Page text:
Today IMEU held a phone conference with three experts on Palestinian prisoners: Sahar Francis, Director of Addameer: Prisoners Support and Human Rights Association; Ruchama Marton, founder of Physicians for Human Rights-Israel; and Bill van Esveld of Human Rights Watch. Some basic facts about the prisoners:
How many prisoners are under administrative detention?
FRANCIS: There are actually 308 administrative detainees in the Israeli prisons. Of course, 1000s of Palestinians have been subjected to it. During the Second intifada, more than 2500 were held under administrative detention. And administrative detention [facilitateds] torture because the prisoner never knows when he will be released or what he has to argue in order to be released….
National Public Radio just called administrative detention controversial. But is it illegal?
VAN ESVELD: The idea that you can lock up 100s of people at any given time-- and over the years 100s and 1000s of people-- without any due process rights, really turns human rights law on its head. The exception has become the rule in the Israeli case, and administrative detention has become the 'go to solution' [in case in which authorities] don’t have the evidence… It shouldn’t take prisoners and detainees putting their lives at risk to make Israel wake up to the idea that this whole regime of administrative detention runs afoul of human rights law.
What is the total number of Palestinian prisoners in Israeli prison, and why are they there?
FRANCIS: There are 4700 prisoners, including 220 minors under 18, seven women, 308 administrative detainees, and 27 Palestinian M.P.s [members of Parliament].
Eight hundred of those prisoners are in for life [presumably for more serious offenses]. The majority of prisoners were arrested for political reasons. Being a member of [almost any] Palestinian party is illegal. Demonstrations against the wall or against settlements are illegal. From 1967 till now, 800,000 Palestinians have been arrested and imprisoned. Addameer estimates that about 40 percent of the Palestinian male population has been arrested at least once in their lives.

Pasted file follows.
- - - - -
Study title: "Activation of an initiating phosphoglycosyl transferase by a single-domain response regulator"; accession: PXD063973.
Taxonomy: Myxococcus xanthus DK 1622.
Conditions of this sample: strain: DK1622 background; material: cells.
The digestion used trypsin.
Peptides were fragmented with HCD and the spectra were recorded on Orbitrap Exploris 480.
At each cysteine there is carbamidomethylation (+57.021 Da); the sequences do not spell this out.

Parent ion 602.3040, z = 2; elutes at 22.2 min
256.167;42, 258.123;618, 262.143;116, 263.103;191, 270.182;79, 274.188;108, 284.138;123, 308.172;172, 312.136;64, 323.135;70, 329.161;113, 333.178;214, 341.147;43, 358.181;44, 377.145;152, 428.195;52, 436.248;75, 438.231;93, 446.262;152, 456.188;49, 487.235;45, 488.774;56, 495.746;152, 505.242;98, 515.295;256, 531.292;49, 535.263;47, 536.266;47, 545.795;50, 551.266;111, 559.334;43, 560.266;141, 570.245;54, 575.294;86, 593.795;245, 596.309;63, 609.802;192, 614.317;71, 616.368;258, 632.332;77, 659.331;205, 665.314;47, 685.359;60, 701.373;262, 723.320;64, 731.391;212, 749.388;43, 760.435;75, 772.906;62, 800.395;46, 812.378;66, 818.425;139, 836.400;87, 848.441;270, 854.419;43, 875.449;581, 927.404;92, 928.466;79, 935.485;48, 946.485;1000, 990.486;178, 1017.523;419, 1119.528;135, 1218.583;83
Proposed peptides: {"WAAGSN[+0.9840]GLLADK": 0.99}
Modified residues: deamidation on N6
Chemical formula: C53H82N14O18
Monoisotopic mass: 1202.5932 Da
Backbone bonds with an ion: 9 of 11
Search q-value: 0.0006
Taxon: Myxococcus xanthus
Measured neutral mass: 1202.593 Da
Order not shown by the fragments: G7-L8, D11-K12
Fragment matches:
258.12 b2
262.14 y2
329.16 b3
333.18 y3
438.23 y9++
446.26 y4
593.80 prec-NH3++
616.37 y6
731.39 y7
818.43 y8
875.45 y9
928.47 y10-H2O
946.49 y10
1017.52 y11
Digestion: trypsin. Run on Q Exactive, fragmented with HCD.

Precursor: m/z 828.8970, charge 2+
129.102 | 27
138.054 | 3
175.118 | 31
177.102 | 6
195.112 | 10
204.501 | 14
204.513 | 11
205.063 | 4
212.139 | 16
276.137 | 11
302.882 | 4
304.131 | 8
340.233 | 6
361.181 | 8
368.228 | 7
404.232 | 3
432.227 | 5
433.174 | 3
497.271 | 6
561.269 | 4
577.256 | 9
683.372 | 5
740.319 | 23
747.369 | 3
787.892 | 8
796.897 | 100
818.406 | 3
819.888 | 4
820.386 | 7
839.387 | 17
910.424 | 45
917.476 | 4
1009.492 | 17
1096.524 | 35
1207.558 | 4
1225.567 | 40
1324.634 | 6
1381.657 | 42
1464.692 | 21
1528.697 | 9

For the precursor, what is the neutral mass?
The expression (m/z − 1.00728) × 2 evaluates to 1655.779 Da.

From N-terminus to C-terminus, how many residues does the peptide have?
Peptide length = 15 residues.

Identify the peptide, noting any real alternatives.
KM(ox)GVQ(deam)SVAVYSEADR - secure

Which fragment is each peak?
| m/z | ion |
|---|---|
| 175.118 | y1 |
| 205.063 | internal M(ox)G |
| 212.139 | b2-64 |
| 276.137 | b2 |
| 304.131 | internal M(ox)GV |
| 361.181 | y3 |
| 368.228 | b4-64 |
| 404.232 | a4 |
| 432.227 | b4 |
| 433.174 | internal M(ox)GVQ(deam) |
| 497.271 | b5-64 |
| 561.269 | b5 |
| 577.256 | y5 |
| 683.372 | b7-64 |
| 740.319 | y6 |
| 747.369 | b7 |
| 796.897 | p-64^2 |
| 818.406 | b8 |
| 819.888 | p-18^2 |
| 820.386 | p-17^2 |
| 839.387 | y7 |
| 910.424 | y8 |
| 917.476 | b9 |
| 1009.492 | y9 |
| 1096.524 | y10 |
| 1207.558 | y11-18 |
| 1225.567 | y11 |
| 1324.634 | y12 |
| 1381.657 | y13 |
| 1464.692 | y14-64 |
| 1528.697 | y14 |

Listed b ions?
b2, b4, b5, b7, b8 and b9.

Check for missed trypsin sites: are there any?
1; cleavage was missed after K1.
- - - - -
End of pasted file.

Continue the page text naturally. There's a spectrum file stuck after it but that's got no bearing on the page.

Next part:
How does Israel justify these punishments?
VAN ESVELD: Israel’s official position is that it has no obligations to Palestinians in the occupied territories-- no human rights obligations. The UN Human Rights Committee has consistently said that administrative detention is practiced in an unlawful way. Israel says that it is [carried out] for security [purposes] and it has no human rights obligations [to people under occupation].
What is the difference between this hunger strike and predecessors?
FRANCIS: It's a very different atmosphere. [Because there are many] other campaigns in the occupied territories, with the support of international activists. This time the role of the prisoners is taken very seriously [internationally].
This strike has gotten global attention. What about coverage inside Israel of the hunger strikers?
MARTON: I was in a coffee shop. I asked the waiter who was really nice [what he thought about the hunger strikers] He said, 'Is is still going on? What do they want?' He didn’t know.... We don’t have the exposure that we hope to have. [Here are strikers going 77 days without food] risking their lives, and there are very small echoes of this in the Israeli media.